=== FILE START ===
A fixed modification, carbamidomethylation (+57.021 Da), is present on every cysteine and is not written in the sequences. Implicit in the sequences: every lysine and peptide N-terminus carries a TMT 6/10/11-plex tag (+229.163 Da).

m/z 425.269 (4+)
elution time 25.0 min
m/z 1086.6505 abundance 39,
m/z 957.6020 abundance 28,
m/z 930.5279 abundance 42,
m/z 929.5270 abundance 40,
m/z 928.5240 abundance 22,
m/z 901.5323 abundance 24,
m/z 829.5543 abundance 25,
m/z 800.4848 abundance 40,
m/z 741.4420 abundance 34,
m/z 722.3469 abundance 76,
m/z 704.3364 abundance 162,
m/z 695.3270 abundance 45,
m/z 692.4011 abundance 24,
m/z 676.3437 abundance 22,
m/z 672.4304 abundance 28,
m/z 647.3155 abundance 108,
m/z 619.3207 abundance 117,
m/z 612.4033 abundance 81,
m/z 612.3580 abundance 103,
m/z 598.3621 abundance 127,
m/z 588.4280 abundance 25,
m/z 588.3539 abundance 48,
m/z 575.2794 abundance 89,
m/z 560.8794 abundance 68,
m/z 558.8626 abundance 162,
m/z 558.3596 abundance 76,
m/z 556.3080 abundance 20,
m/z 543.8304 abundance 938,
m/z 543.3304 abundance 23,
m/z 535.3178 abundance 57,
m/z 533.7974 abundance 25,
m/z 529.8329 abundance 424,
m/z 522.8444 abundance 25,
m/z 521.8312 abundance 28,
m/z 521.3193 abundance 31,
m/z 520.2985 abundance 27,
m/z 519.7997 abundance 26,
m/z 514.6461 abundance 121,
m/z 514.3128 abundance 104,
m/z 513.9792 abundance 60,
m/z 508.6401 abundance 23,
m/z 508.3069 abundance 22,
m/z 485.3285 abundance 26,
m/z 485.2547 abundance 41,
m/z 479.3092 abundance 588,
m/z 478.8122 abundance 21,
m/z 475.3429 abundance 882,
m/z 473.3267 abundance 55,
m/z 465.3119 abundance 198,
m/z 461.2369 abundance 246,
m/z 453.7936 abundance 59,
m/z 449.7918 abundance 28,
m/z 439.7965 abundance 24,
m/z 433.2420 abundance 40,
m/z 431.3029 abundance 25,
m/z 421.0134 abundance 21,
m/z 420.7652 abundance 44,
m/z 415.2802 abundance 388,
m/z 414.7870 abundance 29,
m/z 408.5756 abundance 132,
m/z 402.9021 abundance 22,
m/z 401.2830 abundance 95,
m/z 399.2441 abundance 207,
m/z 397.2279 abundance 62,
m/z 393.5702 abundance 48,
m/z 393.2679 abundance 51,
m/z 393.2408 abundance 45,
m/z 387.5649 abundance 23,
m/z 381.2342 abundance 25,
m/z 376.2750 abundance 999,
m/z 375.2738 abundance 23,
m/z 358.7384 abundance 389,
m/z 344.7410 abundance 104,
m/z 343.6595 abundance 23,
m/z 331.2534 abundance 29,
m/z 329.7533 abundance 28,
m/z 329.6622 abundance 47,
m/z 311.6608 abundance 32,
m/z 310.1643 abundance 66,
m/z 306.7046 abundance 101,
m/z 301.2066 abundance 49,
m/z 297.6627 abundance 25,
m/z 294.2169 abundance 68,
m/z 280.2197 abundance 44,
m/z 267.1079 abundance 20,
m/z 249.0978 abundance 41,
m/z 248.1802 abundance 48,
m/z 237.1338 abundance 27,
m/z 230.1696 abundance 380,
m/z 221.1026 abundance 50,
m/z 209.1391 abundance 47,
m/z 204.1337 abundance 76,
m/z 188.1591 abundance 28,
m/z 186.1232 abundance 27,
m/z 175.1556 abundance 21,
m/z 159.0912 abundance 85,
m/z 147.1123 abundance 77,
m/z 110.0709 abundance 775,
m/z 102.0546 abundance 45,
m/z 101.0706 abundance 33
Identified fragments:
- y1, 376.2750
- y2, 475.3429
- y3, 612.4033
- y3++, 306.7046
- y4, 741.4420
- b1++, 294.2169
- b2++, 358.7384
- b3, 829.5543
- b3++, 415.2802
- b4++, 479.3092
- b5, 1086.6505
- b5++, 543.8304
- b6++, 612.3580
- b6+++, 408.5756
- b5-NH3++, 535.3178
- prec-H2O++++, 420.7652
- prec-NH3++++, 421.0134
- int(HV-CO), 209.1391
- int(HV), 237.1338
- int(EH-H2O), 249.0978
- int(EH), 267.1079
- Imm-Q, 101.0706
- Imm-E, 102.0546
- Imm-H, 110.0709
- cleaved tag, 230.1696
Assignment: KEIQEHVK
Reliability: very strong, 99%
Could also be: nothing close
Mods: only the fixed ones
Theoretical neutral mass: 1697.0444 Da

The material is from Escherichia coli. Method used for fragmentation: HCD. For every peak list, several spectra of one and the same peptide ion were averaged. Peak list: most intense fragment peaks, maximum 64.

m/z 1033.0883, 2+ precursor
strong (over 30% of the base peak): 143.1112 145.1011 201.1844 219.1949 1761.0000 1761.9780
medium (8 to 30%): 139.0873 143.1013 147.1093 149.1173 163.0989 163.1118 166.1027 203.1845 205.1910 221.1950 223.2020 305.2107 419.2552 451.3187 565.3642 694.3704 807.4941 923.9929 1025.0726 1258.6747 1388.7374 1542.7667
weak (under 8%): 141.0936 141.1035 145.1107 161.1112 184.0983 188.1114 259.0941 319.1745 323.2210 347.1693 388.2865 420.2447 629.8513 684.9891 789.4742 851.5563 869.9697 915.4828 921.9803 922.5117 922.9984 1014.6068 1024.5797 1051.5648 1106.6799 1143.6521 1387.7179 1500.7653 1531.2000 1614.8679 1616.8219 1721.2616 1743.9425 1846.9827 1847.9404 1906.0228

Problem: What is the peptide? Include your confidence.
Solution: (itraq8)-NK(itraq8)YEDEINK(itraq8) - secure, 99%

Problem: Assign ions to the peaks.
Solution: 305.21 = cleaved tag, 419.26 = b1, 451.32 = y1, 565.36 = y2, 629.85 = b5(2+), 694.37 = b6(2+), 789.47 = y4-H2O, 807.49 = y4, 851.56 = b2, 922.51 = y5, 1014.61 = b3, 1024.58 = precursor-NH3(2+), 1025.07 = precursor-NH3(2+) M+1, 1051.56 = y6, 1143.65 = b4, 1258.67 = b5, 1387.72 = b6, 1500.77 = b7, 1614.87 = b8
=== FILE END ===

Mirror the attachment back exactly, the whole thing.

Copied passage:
A fixed modification, carbamidomethylation (+57.021 Da), is present on every cysteine and is not written in the sequences. Implicit in the sequences: every lysine and peptide N-terminus carries a TMT 6/10/11-plex tag (+229.163 Da).

m/z 425.269 (4+)
elution time 25.0 min
m/z 1086.6505 abundance 39,
m/z 957.6020 abundance 28,
m/z 930.5279 abundance 42,
m/z 929.5270 abundance 40,
m/z 928.5240 abundance 22,
m/z 901.5323 abundance 24,
m/z 829.5543 abundance 25,
m/z 800.4848 abundance 40,
m/z 741.4420 abundance 34,
m/z 722.3469 abundance 76,
m/z 704.3364 abundance 162,
m/z 695.3270 abundance 45,
m/z 692.4011 abundance 24,
m/z 676.3437 abundance 22,
m/z 672.4304 abundance 28,
m/z 647.3155 abundance 108,
m/z 619.3207 abundance 117,
m/z 612.4033 abundance 81,
m/z 612.3580 abundance 103,
m/z 598.3621 abundance 127,
m/z 588.4280 abundance 25,
m/z 588.3539 abundance 48,
m/z 575.2794 abundance 89,
m/z 560.8794 abundance 68,
m/z 558.8626 abundance 162,
m/z 558.3596 abundance 76,
m/z 556.3080 abundance 20,
m/z 543.8304 abundance 938,
m/z 543.3304 abundance 23,
m/z 535.3178 abundance 57,
m/z 533.7974 abundance 25,
m/z 529.8329 abundance 424,
m/z 522.8444 abundance 25,
m/z 521.8312 abundance 28,
m/z 521.3193 abundance 31,
m/z 520.2985 abundance 27,
m/z 519.7997 abundance 26,
m/z 514.6461 abundance 121,
m/z 514.3128 abundance 104,
m/z 513.9792 abundance 60,
m/z 508.6401 abundance 23,
m/z 508.3069 abundance 22,
m/z 485.3285 abundance 26,
m/z 485.2547 abundance 41,
m/z 479.3092 abundance 588,
m/z 478.8122 abundance 21,
m/z 475.3429 abundance 882,
m/z 473.3267 abundance 55,
m/z 465.3119 abundance 198,
m/z 461.2369 abundance 246,
m/z 453.7936 abundance 59,
m/z 449.7918 abundance 28,
m/z 439.7965 abundance 24,
m/z 433.2420 abundance 40,
m/z 431.3029 abundance 25,
m/z 421.0134 abundance 21,
m/z 420.7652 abundance 44,
m/z 415.2802 abundance 388,
m/z 414.7870 abundance 29,
m/z 408.5756 abundance 132,
m/z 402.9021 abundance 22,
m/z 401.2830 abundance 95,
m/z 399.2441 abundance 207,
m/z 397.2279 abundance 62,
m/z 393.5702 abundance 48,
m/z 393.2679 abundance 51,
m/z 393.2408 abundance 45,
m/z 387.5649 abundance 23,
m/z 381.2342 abundance 25,
m/z 376.2750 abundance 999,
m/z 375.2738 abundance 23,
m/z 358.7384 abundance 389,
m/z 344.7410 abundance 104,
m/z 343.6595 abundance 23,
m/z 331.2534 abundance 29,
m/z 329.7533 abundance 28,
m/z 329.6622 abundance 47,
m/z 311.6608 abundance 32,
m/z 310.1643 abundance 66,
m/z 306.7046 abundance 101,
m/z 301.2066 abundance 49,
m/z 297.6627 abundance 25,
m/z 294.2169 abundance 68,
m/z 280.2197 abundance 44,
m/z 267.1079 abundance 20,
m/z 249.0978 abundance 41,
m/z 248.1802 abundance 48,
m/z 237.1338 abundance 27,
m/z 230.1696 abundance 380,
m/z 221.1026 abundance 50,
m/z 209.1391 abundance 47,
m/z 204.1337 abundance 76,
m/z 188.1591 abundance 28,
m/z 186.1232 abundance 27,
m/z 175.1556 abundance 21,
m/z 159.0912 abundance 85,
m/z 147.1123 abundance 77,
m/z 110.0709 abundance 775,
m/z 102.0546 abundance 45,
m/z 101.0706 abundance 33
Identified fragments:
- y1, 376.2750
- y2, 475.3429
- y3, 612.4033
- y3++, 306.7046
- y4, 741.4420
- b1++, 294.2169
- b2++, 358.7384
- b3, 829.5543
- b3++, 415.2802
- b4++, 479.3092
- b5, 1086.6505
- b5++, 543.8304
- b6++, 612.3580
- b6+++, 408.5756
- b5-NH3++, 535.3178
- prec-H2O++++, 420.7652
- prec-NH3++++, 421.0134
- int(HV-CO), 209.1391
- int(HV), 237.1338
- int(EH-H2O), 249.0978
- int(EH), 267.1079
- Imm-Q, 101.0706
- Imm-E, 102.0546
- Imm-H, 110.0709
- cleaved tag, 230.1696
Assignment: KEIQEHVK
Reliability: very strong, 99%
Could also be: nothing close
Mods: only the fixed ones
Theoretical neutral mass: 1697.0444 Da

The material is from Escherichia coli. Method used for fragmentation: HCD. For every peak list, several spectra of one and the same peptide ion were averaged. Peak list: most intense fragment peaks, maximum 64.

m/z 1033.0883, 2+ precursor
strong (over 30% of the base peak): 143.1112 145.1011 201.1844 219.1949 1761.0000 1761.9780
medium (8 to 30%): 139.0873 143.1013 147.1093 149.1173 163.0989 163.1118 166.1027 203.1845 205.1910 221.1950 223.2020 305.2107 419.2552 451.3187 565.3642 694.3704 807.4941 923.9929 1025.0726 1258.6747 1388.7374 1542.7667
weak (under 8%): 141.0936 141.1035 145.1107 161.1112 184.0983 188.1114 259.0941 319.1745 323.2210 347.1693 388.2865 420.2447 629.8513 684.9891 789.4742 851.5563 869.9697 915.4828 921.9803 922.5117 922.9984 1014.6068 1024.5797 1051.5648 1106.6799 1143.6521 1387.7179 1500.7653 1531.2000 1614.8679 1616.8219 1721.2616 1743.9425 1846.9827 1847.9404 1906.0228

Problem: What is the peptide? Include your confidence.
Solution: (itraq8)-NK(itraq8)YEDEINK(itraq8) - secure, 99%

Problem: Assign ions to the peaks.
Solution: 305.21 = cleaved tag, 419.26 = b1, 451.32 = y1, 565.36 = y2, 629.85 = b5(2+), 694.37 = b6(2+), 789.47 = y4-H2O, 807.49 = y4, 851.56 = b2, 922.51 = y5, 1014.61 = b3, 1024.58 = precursor-NH3(2+), 1025.07 = precursor-NH3(2+) M+1, 1051.56 = y6, 1143.65 = b4, 1258.67 = b5, 1387.72 = b6, 1500.77 = b7, 1614.87 = b8